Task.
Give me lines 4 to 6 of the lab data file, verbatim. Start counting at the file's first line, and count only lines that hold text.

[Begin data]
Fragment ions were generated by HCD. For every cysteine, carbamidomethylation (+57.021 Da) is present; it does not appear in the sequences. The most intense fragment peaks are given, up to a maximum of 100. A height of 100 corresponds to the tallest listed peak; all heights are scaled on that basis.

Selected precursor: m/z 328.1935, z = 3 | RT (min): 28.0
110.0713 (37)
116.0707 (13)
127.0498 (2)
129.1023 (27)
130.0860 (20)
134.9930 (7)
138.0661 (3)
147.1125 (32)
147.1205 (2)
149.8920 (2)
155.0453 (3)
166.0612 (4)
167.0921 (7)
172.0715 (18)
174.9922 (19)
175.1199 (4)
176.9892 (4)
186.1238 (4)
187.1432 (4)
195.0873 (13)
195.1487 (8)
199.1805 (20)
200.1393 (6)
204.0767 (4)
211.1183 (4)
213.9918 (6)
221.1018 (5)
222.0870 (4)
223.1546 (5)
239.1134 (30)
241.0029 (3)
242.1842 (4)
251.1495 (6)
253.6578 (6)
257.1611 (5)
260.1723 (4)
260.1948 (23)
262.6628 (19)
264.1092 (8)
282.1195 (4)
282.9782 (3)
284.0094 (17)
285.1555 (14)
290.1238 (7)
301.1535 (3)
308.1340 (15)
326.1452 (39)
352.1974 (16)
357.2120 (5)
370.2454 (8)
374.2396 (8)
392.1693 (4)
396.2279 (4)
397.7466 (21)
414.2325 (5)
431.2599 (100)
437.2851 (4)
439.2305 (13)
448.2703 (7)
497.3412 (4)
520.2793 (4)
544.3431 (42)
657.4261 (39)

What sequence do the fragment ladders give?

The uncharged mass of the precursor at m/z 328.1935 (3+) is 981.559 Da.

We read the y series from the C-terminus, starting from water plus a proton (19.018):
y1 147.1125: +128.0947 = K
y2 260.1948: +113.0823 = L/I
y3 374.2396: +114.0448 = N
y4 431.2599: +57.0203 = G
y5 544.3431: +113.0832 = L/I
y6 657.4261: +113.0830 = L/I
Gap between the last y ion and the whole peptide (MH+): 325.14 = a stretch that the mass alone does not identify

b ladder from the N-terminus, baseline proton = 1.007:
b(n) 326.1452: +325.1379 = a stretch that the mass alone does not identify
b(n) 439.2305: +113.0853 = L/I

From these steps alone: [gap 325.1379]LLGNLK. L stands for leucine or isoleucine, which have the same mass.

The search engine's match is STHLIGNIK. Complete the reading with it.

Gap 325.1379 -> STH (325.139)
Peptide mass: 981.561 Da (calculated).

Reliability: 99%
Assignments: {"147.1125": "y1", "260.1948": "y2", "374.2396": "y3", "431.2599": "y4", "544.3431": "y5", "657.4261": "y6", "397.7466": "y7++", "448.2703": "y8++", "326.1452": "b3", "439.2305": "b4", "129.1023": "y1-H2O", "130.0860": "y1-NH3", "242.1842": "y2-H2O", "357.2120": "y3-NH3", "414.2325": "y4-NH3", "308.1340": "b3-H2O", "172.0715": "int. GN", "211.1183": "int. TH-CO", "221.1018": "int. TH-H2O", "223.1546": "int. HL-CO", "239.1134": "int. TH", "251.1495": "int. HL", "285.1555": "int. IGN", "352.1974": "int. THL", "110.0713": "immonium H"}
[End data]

116.0707 (13)
127.0498 (2)
129.1023 (27)